© Jess Hurd 02/11/2021 Glasgow, UK. Extinction Rebellion block the Clyde Arc close to the COP26 UN Climate Conference, Glasgow, Scotland. Photo credit: Jess Hurd

In November 2021, the United Nations Climate Conference (COP26) arrived in Glasgow. Through ‘Operation Urram’ (Gaelic for ‘respect’), Police Scotland promised to put 10,000 police officers on duty every day, and it’s public relations campaign promised a “human rights-based approach” to the policing of protests.

Our report “Respect or Repression? An independent report on Operation Urram (Respect), the policing of the COP26 Conference in Scotland” exposes systemic abuses of power from Police Scotland throughout the COP26 Climate conference. Police Scotland then lied to the public, to campaigners, and to Scottish Police Authority about their actions. We conclude therefore, that Police Scotland not only failed to protect human rights during their policing of COP26, but in many cases actively hindered or violated human rights.

Co-produced by Netpol and the Article 11 Trust, the report tells a shocking story – one of intimidation, harassment and police violence which left Glasgow immersed in two weeks of chaos. We’re calling for an urgent independent enquiry into Operation ‘Urram’, Police Scotland’s false and misleading public statements, and an immediate review of the use of “Section 20” in relation to protest policing as a ‘blanket’ stop and search, arrest and containment power.

Drawing from 120 witness statements from campaigners, members of the public and legal observers, the report highlight several key areas of concern. These are:

  • Kettling. On several occasions, people were detained for up to 5 hours in police ‘kettles‘ without access to food, water, medication or toilets.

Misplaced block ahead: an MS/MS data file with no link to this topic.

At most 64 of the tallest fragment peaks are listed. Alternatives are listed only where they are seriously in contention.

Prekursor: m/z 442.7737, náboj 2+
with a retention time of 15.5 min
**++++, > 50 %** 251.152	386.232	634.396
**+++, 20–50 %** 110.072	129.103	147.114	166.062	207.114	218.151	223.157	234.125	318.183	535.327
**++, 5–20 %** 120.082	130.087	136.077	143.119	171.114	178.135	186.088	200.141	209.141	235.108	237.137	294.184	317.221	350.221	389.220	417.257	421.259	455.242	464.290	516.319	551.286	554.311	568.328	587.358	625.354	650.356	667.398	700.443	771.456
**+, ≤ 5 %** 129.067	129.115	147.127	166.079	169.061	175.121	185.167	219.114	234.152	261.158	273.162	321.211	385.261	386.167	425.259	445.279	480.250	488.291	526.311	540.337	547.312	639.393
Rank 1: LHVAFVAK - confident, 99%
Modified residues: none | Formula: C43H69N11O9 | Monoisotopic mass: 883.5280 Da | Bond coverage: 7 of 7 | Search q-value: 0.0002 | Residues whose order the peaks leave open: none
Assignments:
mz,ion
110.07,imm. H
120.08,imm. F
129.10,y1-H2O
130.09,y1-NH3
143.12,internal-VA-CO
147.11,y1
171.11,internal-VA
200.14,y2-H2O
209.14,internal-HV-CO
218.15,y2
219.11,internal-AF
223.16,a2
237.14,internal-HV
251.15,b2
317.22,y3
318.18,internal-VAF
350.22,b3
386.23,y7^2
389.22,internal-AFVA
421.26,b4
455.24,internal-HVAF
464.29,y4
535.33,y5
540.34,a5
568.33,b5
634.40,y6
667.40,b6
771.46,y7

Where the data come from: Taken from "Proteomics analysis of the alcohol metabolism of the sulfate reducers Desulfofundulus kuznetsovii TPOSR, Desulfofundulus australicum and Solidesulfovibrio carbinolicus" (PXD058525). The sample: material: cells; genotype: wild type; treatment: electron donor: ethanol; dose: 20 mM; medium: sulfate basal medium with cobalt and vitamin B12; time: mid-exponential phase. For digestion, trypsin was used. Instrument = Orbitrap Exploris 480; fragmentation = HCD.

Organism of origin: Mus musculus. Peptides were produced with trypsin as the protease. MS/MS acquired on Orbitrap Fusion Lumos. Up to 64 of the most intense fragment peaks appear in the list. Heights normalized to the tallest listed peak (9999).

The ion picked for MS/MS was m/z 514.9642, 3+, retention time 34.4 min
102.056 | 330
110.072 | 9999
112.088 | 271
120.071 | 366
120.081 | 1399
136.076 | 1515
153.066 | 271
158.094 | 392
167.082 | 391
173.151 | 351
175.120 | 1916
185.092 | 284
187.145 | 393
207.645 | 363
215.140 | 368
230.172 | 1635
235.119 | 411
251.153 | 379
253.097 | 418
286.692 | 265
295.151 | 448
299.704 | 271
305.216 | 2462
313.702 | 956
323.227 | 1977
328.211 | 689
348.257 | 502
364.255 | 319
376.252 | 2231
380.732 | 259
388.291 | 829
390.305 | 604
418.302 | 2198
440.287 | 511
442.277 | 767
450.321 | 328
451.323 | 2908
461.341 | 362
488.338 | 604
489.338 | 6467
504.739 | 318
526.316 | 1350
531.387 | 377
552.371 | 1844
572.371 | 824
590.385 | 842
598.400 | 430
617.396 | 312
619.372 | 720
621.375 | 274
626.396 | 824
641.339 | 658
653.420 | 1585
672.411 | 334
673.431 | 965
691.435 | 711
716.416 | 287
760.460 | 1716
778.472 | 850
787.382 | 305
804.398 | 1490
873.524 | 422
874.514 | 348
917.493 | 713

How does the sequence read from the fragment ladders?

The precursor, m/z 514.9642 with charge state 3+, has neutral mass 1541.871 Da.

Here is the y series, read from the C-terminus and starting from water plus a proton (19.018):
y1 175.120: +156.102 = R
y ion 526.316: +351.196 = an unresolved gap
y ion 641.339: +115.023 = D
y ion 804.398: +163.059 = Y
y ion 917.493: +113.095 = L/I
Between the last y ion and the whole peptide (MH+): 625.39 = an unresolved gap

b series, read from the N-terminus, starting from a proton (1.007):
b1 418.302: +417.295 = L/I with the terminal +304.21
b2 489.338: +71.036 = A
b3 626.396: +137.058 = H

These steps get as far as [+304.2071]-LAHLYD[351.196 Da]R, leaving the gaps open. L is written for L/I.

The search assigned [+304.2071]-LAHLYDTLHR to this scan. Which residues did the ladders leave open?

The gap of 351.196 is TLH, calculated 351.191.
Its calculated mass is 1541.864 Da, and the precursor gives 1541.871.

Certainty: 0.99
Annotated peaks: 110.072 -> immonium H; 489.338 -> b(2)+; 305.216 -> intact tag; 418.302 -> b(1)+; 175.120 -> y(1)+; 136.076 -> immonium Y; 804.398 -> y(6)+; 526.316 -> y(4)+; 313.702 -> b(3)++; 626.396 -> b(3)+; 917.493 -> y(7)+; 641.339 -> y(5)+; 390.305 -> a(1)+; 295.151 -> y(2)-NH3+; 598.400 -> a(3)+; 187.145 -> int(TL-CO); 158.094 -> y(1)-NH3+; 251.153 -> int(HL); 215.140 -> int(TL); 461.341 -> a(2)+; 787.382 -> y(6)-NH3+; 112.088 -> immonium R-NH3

• Stop and Search. Stop and search was used as an intelligence gathering tool and intimidation tactic, and officers made widespread use of ‘Section 20’ to justify stops despite legal “confusion” around this power.
  • Misuse of police powers. Mutual Aid officers from England and Wales appeared confused about their powers under Scots Law, and Police Scotland repeatedly gave incorrect or misleading information to justify their actions.
  • Discriminatory and aggressive policing. Racial profiling and the excessive use of force was reported to us multiple times, with campaigners complaining they were punched, kicked, shoved and hit by police officers while being searched or detained, and one young woman reported being “groped” by an officer while caught in a police kettle.
  • Surveillance and harassment. Campaigners and members of the public reported intrusive and intimidating surveillance, with people followed, filmed and unlawfully harassed to give personal details to the police.

In putting this report together, Netpol and the Article 11 Trust would like to thank the Scottish Community and Activist Legal Project, COP26 Coalition, Not one Rogue Cop, Green and Black Cross, Extinction Rebellion Arrest and Legal Support, as well everyone who sent in individual testimony.